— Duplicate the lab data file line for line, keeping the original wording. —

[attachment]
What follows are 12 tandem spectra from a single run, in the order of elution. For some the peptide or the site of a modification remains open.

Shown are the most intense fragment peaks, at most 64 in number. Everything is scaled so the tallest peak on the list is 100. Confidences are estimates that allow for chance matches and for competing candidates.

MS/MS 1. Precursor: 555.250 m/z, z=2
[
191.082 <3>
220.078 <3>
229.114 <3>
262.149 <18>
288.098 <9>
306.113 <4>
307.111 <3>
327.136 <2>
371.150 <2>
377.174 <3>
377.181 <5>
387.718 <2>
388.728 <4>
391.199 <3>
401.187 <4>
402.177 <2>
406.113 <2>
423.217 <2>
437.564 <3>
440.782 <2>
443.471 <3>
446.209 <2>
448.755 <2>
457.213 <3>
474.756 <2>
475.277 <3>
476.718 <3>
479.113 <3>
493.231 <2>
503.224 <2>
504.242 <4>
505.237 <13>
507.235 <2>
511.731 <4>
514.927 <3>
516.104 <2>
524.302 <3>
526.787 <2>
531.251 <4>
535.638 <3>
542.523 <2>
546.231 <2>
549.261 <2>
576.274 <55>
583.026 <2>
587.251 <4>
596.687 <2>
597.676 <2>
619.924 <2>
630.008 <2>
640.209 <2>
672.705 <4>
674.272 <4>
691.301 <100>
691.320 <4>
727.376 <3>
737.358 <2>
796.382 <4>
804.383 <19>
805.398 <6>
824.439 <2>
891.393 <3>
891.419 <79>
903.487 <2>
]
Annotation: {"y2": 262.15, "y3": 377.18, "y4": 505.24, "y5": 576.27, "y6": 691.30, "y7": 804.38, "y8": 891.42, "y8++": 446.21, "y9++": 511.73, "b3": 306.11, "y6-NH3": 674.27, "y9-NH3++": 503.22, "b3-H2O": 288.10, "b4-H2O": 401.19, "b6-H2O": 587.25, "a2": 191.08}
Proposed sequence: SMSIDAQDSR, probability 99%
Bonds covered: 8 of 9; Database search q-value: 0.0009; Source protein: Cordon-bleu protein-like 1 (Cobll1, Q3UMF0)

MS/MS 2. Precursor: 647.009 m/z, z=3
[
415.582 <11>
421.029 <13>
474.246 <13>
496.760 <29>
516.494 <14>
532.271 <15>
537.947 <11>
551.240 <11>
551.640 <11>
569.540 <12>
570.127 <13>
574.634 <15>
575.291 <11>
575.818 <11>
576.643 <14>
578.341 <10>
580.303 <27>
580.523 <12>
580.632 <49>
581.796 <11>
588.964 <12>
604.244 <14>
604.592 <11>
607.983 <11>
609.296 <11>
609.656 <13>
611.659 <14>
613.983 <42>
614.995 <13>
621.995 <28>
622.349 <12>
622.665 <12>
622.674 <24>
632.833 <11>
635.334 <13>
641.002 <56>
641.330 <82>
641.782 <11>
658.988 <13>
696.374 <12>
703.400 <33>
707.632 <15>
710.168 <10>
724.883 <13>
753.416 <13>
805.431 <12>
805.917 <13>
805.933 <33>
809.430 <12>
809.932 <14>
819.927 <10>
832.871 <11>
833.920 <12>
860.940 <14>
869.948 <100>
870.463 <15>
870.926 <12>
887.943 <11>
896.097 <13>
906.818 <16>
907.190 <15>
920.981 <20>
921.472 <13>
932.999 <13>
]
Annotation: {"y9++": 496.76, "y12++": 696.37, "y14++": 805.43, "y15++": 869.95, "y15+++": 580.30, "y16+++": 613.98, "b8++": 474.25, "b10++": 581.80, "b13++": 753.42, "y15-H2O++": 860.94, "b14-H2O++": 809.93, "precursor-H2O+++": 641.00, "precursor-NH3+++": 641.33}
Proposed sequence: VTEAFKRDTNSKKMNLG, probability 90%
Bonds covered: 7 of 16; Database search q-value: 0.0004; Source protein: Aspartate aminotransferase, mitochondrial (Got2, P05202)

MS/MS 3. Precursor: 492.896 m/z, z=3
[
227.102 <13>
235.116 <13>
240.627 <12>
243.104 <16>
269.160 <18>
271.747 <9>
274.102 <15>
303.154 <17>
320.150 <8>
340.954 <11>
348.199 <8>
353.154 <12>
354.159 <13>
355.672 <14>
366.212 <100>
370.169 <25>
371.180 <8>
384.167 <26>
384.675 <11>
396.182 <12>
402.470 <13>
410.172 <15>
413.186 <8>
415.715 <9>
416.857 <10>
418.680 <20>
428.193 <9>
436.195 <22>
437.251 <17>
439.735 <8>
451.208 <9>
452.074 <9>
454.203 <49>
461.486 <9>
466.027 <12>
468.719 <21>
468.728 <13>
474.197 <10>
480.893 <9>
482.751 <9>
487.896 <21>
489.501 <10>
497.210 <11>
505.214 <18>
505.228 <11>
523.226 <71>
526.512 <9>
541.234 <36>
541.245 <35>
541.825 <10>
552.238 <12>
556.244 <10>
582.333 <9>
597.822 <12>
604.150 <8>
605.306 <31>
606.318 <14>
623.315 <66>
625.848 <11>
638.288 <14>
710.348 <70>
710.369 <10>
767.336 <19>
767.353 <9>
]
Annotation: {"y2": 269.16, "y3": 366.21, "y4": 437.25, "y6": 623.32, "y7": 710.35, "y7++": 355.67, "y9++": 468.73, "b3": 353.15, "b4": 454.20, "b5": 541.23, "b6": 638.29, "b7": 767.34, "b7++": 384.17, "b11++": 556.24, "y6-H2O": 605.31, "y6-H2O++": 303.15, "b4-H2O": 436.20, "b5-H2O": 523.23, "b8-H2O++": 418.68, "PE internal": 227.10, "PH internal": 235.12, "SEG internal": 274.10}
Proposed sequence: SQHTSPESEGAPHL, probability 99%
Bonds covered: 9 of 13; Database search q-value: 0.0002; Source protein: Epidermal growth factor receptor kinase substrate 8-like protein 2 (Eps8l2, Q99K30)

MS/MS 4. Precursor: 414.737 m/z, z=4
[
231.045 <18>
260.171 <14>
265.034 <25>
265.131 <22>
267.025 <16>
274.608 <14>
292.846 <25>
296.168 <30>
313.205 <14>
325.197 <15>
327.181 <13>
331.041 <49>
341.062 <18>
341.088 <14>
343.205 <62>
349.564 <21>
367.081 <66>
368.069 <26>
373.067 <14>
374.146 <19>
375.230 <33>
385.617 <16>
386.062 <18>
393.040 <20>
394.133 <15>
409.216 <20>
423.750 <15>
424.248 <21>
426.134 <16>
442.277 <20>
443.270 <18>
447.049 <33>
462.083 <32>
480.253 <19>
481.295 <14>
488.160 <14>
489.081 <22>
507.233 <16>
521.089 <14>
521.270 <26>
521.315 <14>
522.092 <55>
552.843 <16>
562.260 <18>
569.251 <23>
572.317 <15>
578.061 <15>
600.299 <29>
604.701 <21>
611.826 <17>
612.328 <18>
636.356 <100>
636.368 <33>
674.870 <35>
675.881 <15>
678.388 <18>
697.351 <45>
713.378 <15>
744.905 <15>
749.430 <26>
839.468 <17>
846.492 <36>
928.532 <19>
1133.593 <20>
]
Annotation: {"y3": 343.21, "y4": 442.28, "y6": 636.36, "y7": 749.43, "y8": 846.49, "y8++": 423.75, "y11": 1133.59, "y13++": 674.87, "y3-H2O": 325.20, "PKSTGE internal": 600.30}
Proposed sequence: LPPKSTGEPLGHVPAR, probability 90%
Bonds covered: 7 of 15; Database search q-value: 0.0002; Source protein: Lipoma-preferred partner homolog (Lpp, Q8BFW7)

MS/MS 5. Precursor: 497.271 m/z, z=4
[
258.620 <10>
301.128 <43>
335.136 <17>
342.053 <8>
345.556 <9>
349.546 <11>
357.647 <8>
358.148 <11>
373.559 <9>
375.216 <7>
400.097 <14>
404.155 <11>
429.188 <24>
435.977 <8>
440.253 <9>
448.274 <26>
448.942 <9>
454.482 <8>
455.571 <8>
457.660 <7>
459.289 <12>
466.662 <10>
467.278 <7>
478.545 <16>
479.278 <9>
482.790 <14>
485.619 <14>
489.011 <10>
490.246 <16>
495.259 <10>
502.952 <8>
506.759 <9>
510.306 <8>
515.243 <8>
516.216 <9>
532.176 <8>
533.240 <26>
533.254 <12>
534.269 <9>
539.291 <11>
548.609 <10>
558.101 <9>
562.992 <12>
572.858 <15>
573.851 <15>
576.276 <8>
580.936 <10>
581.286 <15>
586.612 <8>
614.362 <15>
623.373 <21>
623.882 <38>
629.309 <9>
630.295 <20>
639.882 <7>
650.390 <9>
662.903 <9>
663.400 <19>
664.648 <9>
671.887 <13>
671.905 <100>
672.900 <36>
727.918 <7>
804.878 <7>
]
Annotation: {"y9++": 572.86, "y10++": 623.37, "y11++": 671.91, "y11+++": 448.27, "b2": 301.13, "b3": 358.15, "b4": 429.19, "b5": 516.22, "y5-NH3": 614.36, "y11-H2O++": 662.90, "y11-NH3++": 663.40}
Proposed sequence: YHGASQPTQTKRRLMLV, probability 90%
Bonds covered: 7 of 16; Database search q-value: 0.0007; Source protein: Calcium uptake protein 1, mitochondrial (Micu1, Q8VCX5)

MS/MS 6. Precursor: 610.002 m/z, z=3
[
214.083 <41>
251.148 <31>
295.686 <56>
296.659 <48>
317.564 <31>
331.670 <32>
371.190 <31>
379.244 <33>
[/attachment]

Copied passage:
What follows are 12 tandem spectra from a single run, in the order of elution. For some the peptide or the site of a modification remains open.

Shown are the most intense fragment peaks, at most 64 in number. Everything is scaled so the tallest peak on the list is 100. Confidences are estimates that allow for chance matches and for competing candidates.

MS/MS 1. Precursor: 555.250 m/z, z=2
[
191.082 <3>
220.078 <3>
229.114 <3>
262.149 <18>
288.098 <9>
306.113 <4>
307.111 <3>
327.136 <2>
371.150 <2>
377.174 <3>
377.181 <5>
387.718 <2>
388.728 <4>
391.199 <3>
401.187 <4>
402.177 <2>
406.113 <2>
423.217 <2>
437.564 <3>
440.782 <2>
443.471 <3>
446.209 <2>
448.755 <2>
457.213 <3>
474.756 <2>
475.277 <3>
476.718 <3>
479.113 <3>
493.231 <2>
503.224 <2>
504.242 <4>
505.237 <13>
507.235 <2>
511.731 <4>
514.927 <3>
516.104 <2>
524.302 <3>
526.787 <2>
531.251 <4>
535.638 <3>
542.523 <2>
546.231 <2>
549.261 <2>
576.274 <55>
583.026 <2>
587.251 <4>
596.687 <2>
597.676 <2>
619.924 <2>
630.008 <2>
640.209 <2>
672.705 <4>
674.272 <4>
691.301 <100>
691.320 <4>
727.376 <3>
737.358 <2>
796.382 <4>
804.383 <19>
805.398 <6>
824.439 <2>
891.393 <3>
891.419 <79>
903.487 <2>
]
Annotation: {"y2": 262.15, "y3": 377.18, "y4": 505.24, "y5": 576.27, "y6": 691.30, "y7": 804.38, "y8": 891.42, "y8++": 446.21, "y9++": 511.73, "b3": 306.11, "y6-NH3": 674.27, "y9-NH3++": 503.22, "b3-H2O": 288.10, "b4-H2O": 401.19, "b6-H2O": 587.25, "a2": 191.08}
Proposed sequence: SMSIDAQDSR, probability 99%
Bonds covered: 8 of 9; Database search q-value: 0.0009; Source protein: Cordon-bleu protein-like 1 (Cobll1, Q3UMF0)

MS/MS 2. Precursor: 647.009 m/z, z=3
[
415.582 <11>
421.029 <13>
474.246 <13>
496.760 <29>
516.494 <14>
532.271 <15>
537.947 <11>
551.240 <11>
551.640 <11>
569.540 <12>
570.127 <13>
574.634 <15>
575.291 <11>
575.818 <11>
576.643 <14>
578.341 <10>
580.303 <27>
580.523 <12>
580.632 <49>
581.796 <11>
588.964 <12>
604.244 <14>
604.592 <11>
607.983 <11>
609.296 <11>
609.656 <13>
611.659 <14>
613.983 <42>
614.995 <13>
621.995 <28>
622.349 <12>
622.665 <12>
622.674 <24>
632.833 <11>
635.334 <13>
641.002 <56>
641.330 <82>
641.782 <11>
658.988 <13>
696.374 <12>
703.400 <33>
707.632 <15>
710.168 <10>
724.883 <13>
753.416 <13>
805.431 <12>
805.917 <13>
805.933 <33>
809.430 <12>
809.932 <14>
819.927 <10>
832.871 <11>
833.920 <12>
860.940 <14>
869.948 <100>
870.463 <15>
870.926 <12>
887.943 <11>
896.097 <13>
906.818 <16>
907.190 <15>
920.981 <20>
921.472 <13>
932.999 <13>
]
Annotation: {"y9++": 496.76, "y12++": 696.37, "y14++": 805.43, "y15++": 869.95, "y15+++": 580.30, "y16+++": 613.98, "b8++": 474.25, "b10++": 581.80, "b13++": 753.42, "y15-H2O++": 860.94, "b14-H2O++": 809.93, "precursor-H2O+++": 641.00, "precursor-NH3+++": 641.33}
Proposed sequence: VTEAFKRDTNSKKMNLG, probability 90%
Bonds covered: 7 of 16; Database search q-value: 0.0004; Source protein: Aspartate aminotransferase, mitochondrial (Got2, P05202)

MS/MS 3. Precursor: 492.896 m/z, z=3
[
227.102 <13>
235.116 <13>
240.627 <12>
243.104 <16>
269.160 <18>
271.747 <9>
274.102 <15>
303.154 <17>
320.150 <8>
340.954 <11>
348.199 <8>
353.154 <12>
354.159 <13>
355.672 <14>
366.212 <100>
370.169 <25>
371.180 <8>
384.167 <26>
384.675 <11>
396.182 <12>
402.470 <13>
410.172 <15>
413.186 <8>
415.715 <9>
416.857 <10>
418.680 <20>
428.193 <9>
436.195 <22>
437.251 <17>
439.735 <8>
451.208 <9>
452.074 <9>
454.203 <49>
461.486 <9>
466.027 <12>
468.719 <21>
468.728 <13>
474.197 <10>
480.893 <9>
482.751 <9>
487.896 <21>
489.501 <10>
497.210 <11>
505.214 <18>
505.228 <11>
523.226 <71>
526.512 <9>
541.234 <36>
541.245 <35>
541.825 <10>
552.238 <12>
556.244 <10>
582.333 <9>
597.822 <12>
604.150 <8>
605.306 <31>
606.318 <14>
623.315 <66>
625.848 <11>
638.288 <14>
710.348 <70>
710.369 <10>
767.336 <19>
767.353 <9>
]
Annotation: {"y2": 269.16, "y3": 366.21, "y4": 437.25, "y6": 623.32, "y7": 710.35, "y7++": 355.67, "y9++": 468.73, "b3": 353.15, "b4": 454.20, "b5": 541.23, "b6": 638.29, "b7": 767.34, "b7++": 384.17, "b11++": 556.24, "y6-H2O": 605.31, "y6-H2O++": 303.15, "b4-H2O": 436.20, "b5-H2O": 523.23, "b8-H2O++": 418.68, "PE internal": 227.10, "PH internal": 235.12, "SEG internal": 274.10}
Proposed sequence: SQHTSPESEGAPHL, probability 99%
Bonds covered: 9 of 13; Database search q-value: 0.0002; Source protein: Epidermal growth factor receptor kinase substrate 8-like protein 2 (Eps8l2, Q99K30)

MS/MS 4. Precursor: 414.737 m/z, z=4
[
231.045 <18>
260.171 <14>
265.034 <25>
265.131 <22>
267.025 <16>
274.608 <14>
292.846 <25>
296.168 <30>
313.205 <14>
325.197 <15>
327.181 <13>
331.041 <49>
341.062 <18>
341.088 <14>
343.205 <62>
349.564 <21>
367.081 <66>
368.069 <26>
373.067 <14>
374.146 <19>
375.230 <33>
385.617 <16>
386.062 <18>
393.040 <20>
394.133 <15>
409.216 <20>
423.750 <15>
424.248 <21>
426.134 <16>
442.277 <20>
443.270 <18>
447.049 <33>
462.083 <32>
480.253 <19>
481.295 <14>
488.160 <14>
489.081 <22>
507.233 <16>
521.089 <14>
521.270 <26>
521.315 <14>
522.092 <55>
552.843 <16>
562.260 <18>
569.251 <23>
572.317 <15>
578.061 <15>
600.299 <29>
604.701 <21>
611.826 <17>
612.328 <18>
636.356 <100>
636.368 <33>
674.870 <35>
675.881 <15>
678.388 <18>
697.351 <45>
713.378 <15>
744.905 <15>
749.430 <26>
839.468 <17>
846.492 <36>
928.532 <19>
1133.593 <20>
]
Annotation: {"y3": 343.21, "y4": 442.28, "y6": 636.36, "y7": 749.43, "y8": 846.49, "y8++": 423.75, "y11": 1133.59, "y13++": 674.87, "y3-H2O": 325.20, "PKSTGE internal": 600.30}
Proposed sequence: LPPKSTGEPLGHVPAR, probability 90%
Bonds covered: 7 of 15; Database search q-value: 0.0002; Source protein: Lipoma-preferred partner homolog (Lpp, Q8BFW7)

MS/MS 5. Precursor: 497.271 m/z, z=4
[
258.620 <10>
301.128 <43>
335.136 <17>
342.053 <8>
345.556 <9>
349.546 <11>
357.647 <8>
358.148 <11>
373.559 <9>
375.216 <7>
400.097 <14>
404.155 <11>
429.188 <24>
435.977 <8>
440.253 <9>
448.274 <26>
448.942 <9>
454.482 <8>
455.571 <8>
457.660 <7>
459.289 <12>
466.662 <10>
467.278 <7>
478.545 <16>
479.278 <9>
482.790 <14>
485.619 <14>
489.011 <10>
490.246 <16>
495.259 <10>
502.952 <8>
506.759 <9>
510.306 <8>
515.243 <8>
516.216 <9>
532.176 <8>
533.240 <26>
533.254 <12>
534.269 <9>
539.291 <11>
548.609 <10>
558.101 <9>
562.992 <12>
572.858 <15>
573.851 <15>
576.276 <8>
580.936 <10>
581.286 <15>
586.612 <8>
614.362 <15>
623.373 <21>
623.882 <38>
629.309 <9>
630.295 <20>
639.882 <7>
650.390 <9>
662.903 <9>
663.400 <19>
664.648 <9>
671.887 <13>
671.905 <100>
672.900 <36>
727.918 <7>
804.878 <7>
]
Annotation: {"y9++": 572.86, "y10++": 623.37, "y11++": 671.91, "y11+++": 448.27, "b2": 301.13, "b3": 358.15, "b4": 429.19, "b5": 516.22, "y5-NH3": 614.36, "y11-H2O++": 662.90, "y11-NH3++": 663.40}
Proposed sequence: YHGASQPTQTKRRLMLV, probability 90%
Bonds covered: 7 of 16; Database search q-value: 0.0007; Source protein: Calcium uptake protein 1, mitochondrial (Micu1, Q8VCX5)

MS/MS 6. Precursor: 610.002 m/z, z=3
[
214.083 <41>
251.148 <31>
295.686 <56>
296.659 <48>
317.564 <31>
331.670 <32>
371.190 <31>
379.244 <33>